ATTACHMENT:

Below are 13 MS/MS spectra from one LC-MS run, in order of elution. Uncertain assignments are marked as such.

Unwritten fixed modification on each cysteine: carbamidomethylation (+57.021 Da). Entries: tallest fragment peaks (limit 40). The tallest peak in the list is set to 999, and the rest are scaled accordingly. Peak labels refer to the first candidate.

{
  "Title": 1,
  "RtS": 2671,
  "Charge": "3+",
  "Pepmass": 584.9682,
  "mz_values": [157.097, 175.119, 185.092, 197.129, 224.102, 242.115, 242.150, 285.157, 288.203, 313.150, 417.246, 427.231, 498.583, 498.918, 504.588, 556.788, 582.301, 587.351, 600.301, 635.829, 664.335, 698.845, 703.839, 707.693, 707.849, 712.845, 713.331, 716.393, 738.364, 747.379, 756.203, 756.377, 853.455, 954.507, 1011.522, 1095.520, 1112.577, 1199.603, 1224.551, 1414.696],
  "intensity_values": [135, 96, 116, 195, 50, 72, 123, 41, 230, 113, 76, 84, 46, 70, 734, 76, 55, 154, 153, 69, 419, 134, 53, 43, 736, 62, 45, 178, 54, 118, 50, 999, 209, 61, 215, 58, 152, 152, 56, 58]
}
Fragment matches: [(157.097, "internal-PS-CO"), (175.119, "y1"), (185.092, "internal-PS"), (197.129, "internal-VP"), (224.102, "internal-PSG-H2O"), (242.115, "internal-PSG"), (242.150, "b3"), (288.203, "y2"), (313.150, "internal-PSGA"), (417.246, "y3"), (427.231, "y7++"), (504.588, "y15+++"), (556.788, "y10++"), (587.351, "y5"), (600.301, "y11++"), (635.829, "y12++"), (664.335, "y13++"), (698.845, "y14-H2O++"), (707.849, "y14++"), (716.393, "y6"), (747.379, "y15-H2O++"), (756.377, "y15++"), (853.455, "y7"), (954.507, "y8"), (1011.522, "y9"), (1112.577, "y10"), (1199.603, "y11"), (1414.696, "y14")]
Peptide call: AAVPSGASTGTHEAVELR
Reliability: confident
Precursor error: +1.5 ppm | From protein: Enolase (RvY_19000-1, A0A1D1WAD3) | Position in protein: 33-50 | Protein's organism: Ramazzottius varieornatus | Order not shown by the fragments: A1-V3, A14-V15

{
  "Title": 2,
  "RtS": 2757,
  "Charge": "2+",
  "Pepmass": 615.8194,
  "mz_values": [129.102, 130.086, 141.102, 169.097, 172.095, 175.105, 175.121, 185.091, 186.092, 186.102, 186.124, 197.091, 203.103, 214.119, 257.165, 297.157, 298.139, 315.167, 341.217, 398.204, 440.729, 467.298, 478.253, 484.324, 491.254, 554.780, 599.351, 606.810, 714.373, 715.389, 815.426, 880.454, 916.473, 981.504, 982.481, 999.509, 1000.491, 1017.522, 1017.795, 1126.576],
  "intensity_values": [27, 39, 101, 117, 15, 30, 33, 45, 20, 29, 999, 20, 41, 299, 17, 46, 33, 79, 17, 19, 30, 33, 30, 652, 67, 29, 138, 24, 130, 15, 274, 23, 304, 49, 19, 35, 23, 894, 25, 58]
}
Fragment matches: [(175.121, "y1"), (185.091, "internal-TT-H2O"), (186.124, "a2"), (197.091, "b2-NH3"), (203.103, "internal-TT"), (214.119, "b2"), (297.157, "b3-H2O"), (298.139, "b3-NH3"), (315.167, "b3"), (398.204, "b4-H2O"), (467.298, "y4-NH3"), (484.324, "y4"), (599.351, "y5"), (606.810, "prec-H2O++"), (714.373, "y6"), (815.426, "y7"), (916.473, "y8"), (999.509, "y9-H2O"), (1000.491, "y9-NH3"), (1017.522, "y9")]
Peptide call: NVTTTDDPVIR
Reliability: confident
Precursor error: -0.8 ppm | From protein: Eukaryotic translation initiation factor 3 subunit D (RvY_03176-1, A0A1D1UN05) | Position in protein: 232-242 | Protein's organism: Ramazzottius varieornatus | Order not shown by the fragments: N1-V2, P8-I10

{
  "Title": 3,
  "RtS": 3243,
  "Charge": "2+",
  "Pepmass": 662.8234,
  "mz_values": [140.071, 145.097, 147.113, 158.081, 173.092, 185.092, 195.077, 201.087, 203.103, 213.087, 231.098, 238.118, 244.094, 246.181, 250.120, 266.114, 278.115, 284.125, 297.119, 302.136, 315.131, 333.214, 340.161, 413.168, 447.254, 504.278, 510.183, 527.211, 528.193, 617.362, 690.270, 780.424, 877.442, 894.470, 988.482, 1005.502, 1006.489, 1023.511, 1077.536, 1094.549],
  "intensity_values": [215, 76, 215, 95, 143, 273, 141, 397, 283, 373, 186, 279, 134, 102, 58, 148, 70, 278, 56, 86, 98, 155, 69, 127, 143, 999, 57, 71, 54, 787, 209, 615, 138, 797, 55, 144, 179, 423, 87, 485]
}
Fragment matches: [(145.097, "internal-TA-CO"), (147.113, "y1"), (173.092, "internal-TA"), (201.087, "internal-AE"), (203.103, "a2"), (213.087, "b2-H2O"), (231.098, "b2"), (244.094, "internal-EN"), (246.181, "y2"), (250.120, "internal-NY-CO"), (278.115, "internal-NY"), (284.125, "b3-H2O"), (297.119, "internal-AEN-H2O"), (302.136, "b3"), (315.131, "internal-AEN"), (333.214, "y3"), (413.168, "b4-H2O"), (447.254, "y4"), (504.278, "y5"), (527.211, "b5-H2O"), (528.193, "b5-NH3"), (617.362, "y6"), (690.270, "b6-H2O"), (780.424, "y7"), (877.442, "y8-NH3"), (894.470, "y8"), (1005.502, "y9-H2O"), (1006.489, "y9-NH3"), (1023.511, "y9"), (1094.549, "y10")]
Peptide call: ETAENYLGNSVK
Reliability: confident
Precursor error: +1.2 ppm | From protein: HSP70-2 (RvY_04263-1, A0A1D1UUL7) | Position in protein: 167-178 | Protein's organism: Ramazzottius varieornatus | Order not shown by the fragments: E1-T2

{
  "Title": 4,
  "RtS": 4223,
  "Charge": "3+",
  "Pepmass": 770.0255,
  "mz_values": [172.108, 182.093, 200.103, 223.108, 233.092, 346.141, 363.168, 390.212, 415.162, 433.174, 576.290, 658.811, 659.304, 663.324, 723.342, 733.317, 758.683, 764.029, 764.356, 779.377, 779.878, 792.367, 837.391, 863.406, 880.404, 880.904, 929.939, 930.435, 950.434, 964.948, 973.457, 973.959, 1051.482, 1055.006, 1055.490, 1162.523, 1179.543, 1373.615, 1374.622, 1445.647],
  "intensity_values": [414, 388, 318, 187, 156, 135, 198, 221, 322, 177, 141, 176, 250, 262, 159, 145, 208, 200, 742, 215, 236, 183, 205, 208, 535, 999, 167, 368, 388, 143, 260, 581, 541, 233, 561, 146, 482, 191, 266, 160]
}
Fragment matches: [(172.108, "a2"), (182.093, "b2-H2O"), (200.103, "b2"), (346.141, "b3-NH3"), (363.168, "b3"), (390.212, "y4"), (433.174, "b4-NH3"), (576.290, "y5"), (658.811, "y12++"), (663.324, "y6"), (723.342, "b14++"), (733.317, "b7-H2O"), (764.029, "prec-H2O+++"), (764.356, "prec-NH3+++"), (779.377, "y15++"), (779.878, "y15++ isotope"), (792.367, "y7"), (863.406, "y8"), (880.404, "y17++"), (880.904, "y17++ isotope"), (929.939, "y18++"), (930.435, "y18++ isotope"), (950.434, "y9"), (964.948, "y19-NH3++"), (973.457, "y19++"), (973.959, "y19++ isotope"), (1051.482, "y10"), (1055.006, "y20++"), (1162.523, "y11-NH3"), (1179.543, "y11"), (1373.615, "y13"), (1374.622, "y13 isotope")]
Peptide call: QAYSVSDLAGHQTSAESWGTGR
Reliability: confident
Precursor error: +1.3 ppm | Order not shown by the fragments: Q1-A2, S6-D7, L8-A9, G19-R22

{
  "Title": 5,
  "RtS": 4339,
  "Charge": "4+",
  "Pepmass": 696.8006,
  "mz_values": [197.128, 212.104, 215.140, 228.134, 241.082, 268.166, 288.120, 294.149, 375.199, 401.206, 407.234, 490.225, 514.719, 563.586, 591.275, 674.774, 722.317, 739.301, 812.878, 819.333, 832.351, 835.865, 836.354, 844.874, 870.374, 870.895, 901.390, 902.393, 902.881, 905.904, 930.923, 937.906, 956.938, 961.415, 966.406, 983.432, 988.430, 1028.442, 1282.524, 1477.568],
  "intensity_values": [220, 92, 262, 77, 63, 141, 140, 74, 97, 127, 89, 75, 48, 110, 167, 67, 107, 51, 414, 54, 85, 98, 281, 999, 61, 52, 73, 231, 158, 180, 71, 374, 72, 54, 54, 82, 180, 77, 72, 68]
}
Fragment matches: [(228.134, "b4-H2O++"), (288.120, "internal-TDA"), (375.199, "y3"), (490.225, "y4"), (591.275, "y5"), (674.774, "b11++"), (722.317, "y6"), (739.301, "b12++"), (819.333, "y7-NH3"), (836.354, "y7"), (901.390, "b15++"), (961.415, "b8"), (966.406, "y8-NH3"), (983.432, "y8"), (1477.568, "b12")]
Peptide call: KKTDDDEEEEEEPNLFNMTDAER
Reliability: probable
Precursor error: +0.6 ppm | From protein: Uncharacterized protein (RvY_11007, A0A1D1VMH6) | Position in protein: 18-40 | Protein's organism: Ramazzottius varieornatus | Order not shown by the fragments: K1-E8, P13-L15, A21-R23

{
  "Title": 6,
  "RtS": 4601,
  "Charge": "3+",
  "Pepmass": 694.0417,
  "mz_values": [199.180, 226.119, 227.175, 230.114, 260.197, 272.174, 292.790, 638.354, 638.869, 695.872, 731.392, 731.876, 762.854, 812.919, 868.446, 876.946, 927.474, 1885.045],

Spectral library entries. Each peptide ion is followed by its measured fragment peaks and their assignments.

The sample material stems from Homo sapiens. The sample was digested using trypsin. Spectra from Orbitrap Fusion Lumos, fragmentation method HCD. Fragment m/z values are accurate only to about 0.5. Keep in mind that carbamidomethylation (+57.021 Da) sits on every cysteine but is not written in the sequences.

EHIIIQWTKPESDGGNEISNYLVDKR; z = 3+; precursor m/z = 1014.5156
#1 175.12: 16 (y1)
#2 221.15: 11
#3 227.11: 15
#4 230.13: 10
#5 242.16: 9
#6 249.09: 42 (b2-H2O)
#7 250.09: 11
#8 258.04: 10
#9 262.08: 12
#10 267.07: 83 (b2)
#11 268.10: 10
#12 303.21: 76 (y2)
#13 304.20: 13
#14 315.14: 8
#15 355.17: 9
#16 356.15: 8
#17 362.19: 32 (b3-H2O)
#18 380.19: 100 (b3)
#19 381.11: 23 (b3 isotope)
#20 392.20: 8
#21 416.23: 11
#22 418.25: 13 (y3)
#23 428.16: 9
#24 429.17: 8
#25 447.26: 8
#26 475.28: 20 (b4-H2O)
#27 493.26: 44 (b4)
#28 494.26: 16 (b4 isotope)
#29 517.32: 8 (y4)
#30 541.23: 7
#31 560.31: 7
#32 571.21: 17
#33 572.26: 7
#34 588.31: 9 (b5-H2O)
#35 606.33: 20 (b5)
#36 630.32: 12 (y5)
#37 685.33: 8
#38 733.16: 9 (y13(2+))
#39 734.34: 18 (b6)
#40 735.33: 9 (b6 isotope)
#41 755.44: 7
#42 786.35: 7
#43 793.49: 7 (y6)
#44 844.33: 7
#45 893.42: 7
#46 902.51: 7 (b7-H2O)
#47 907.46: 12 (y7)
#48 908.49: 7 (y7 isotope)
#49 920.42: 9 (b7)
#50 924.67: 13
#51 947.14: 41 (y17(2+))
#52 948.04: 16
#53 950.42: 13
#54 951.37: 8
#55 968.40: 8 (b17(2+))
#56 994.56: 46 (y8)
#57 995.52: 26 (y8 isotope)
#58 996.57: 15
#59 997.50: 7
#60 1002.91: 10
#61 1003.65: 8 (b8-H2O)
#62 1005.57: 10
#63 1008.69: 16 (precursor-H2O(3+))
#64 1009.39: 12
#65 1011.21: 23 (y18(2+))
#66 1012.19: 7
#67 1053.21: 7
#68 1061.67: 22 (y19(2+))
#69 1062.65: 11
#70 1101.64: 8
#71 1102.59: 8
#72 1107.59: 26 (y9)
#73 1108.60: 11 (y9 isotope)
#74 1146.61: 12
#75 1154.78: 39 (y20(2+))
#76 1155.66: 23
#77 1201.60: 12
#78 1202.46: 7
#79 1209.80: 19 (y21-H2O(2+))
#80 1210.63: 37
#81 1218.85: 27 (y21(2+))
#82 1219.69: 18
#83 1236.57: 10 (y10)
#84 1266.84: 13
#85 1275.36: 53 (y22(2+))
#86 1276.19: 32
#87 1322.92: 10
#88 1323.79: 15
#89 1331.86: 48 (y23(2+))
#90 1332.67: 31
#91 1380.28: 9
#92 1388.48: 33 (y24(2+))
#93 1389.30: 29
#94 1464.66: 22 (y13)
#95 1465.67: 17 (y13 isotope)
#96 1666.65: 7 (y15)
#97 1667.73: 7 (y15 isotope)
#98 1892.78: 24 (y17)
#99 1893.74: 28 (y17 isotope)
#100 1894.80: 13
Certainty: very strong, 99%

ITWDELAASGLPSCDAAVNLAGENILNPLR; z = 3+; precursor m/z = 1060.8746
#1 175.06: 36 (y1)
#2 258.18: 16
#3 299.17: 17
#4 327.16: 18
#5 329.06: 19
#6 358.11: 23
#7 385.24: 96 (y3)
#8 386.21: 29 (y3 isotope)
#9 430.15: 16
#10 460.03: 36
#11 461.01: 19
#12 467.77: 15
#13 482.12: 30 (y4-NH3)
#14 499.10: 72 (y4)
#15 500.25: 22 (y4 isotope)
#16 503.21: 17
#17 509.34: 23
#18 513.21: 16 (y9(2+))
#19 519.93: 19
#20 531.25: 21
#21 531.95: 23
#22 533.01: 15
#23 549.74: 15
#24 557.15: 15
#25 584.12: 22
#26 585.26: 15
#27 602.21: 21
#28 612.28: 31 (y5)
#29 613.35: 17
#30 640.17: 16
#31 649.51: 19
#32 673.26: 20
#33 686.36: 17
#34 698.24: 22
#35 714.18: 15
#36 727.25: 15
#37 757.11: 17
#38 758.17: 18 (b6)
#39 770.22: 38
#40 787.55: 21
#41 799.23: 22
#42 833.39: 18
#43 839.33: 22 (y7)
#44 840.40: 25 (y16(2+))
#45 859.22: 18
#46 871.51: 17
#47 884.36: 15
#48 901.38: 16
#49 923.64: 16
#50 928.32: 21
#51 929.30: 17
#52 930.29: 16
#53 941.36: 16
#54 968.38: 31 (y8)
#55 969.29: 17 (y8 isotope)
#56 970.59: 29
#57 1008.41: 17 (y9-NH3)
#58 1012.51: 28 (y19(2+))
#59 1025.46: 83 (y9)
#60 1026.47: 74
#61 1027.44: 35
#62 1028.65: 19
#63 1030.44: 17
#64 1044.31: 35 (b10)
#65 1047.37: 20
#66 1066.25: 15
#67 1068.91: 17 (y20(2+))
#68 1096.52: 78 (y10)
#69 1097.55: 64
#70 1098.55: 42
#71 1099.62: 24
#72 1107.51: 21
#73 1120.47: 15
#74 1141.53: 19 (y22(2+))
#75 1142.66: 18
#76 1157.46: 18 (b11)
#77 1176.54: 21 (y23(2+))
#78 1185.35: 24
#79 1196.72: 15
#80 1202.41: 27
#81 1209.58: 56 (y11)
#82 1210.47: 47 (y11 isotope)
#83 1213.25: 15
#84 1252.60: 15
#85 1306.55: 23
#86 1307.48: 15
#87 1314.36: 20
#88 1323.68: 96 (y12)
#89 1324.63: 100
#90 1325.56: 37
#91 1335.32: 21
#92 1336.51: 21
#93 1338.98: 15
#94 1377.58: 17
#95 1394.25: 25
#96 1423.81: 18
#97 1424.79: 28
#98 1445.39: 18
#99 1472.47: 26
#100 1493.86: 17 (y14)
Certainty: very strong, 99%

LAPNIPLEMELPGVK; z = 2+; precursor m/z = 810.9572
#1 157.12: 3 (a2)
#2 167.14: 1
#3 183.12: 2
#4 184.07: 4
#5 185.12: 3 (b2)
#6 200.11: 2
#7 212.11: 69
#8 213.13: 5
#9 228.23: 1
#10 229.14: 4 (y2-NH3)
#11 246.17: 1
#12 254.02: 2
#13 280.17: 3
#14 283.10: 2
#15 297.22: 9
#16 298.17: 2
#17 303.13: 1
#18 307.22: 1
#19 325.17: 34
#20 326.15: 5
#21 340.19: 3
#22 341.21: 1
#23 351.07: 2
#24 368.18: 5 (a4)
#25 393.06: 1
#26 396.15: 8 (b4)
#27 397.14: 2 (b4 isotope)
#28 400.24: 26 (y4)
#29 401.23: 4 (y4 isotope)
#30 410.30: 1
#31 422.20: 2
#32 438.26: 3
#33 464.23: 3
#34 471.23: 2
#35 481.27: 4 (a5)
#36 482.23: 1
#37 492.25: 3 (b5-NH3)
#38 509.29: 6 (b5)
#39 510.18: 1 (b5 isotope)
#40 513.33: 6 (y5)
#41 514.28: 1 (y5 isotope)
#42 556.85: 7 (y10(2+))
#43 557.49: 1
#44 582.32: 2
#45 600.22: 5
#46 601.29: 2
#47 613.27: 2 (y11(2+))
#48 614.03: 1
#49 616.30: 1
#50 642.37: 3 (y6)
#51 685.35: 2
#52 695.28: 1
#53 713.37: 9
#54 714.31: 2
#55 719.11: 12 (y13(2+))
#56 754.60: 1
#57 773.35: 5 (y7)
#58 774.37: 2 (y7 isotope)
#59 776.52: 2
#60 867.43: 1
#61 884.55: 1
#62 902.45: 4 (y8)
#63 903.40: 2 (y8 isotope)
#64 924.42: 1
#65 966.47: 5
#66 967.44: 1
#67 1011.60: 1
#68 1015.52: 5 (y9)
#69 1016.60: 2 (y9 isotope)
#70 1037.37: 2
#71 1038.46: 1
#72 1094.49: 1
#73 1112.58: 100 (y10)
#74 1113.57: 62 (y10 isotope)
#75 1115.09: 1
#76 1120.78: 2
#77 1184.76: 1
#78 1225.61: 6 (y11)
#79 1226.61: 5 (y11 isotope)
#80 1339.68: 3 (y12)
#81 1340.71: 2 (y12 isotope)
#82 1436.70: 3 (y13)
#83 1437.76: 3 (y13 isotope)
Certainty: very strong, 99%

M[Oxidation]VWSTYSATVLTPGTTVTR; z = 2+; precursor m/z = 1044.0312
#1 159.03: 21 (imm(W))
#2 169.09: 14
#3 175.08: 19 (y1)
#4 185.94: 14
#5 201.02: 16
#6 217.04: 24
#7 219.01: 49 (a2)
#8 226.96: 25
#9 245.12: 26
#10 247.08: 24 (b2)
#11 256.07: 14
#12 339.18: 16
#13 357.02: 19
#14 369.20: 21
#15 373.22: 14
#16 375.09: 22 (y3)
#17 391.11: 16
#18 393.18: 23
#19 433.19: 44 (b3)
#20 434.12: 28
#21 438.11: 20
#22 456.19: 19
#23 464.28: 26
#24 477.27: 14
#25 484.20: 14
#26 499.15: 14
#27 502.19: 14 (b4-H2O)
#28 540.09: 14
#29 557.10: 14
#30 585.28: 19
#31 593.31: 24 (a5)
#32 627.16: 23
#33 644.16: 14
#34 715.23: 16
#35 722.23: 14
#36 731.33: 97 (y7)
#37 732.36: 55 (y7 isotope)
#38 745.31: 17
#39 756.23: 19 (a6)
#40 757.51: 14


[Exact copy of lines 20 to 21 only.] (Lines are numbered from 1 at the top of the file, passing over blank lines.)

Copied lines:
  "mz_values": [129.102, 130.086, 141.102, 169.097, 172.095, 175.105, 175.121, 185.091, 186.092, 186.102, 186.124, 197.091, 203.103, 214.119, 257.165, 297.157, 298.139, 315.167, 341.217, 398.204, 440.729, 467.298, 478.253, 484.324, 491.254, 554.780, 599.351, 606.810, 714.373, 715.389, 815.426, 880.454, 916.473, 981.504, 982.481, 999.509, 1000.491, 1017.522, 1017.795, 1126.576],
  "intensity_values": [27, 39, 101, 117, 15, 30, 33, 45, 20, 29, 999, 20, 41, 299, 17, 46, 33, 79, 17, 19, 30, 33, 30, 652, 67, 29, 138, 24, 130, 15, 274, 23, 304, 49, 19, 35, 23, 894, 25, 58]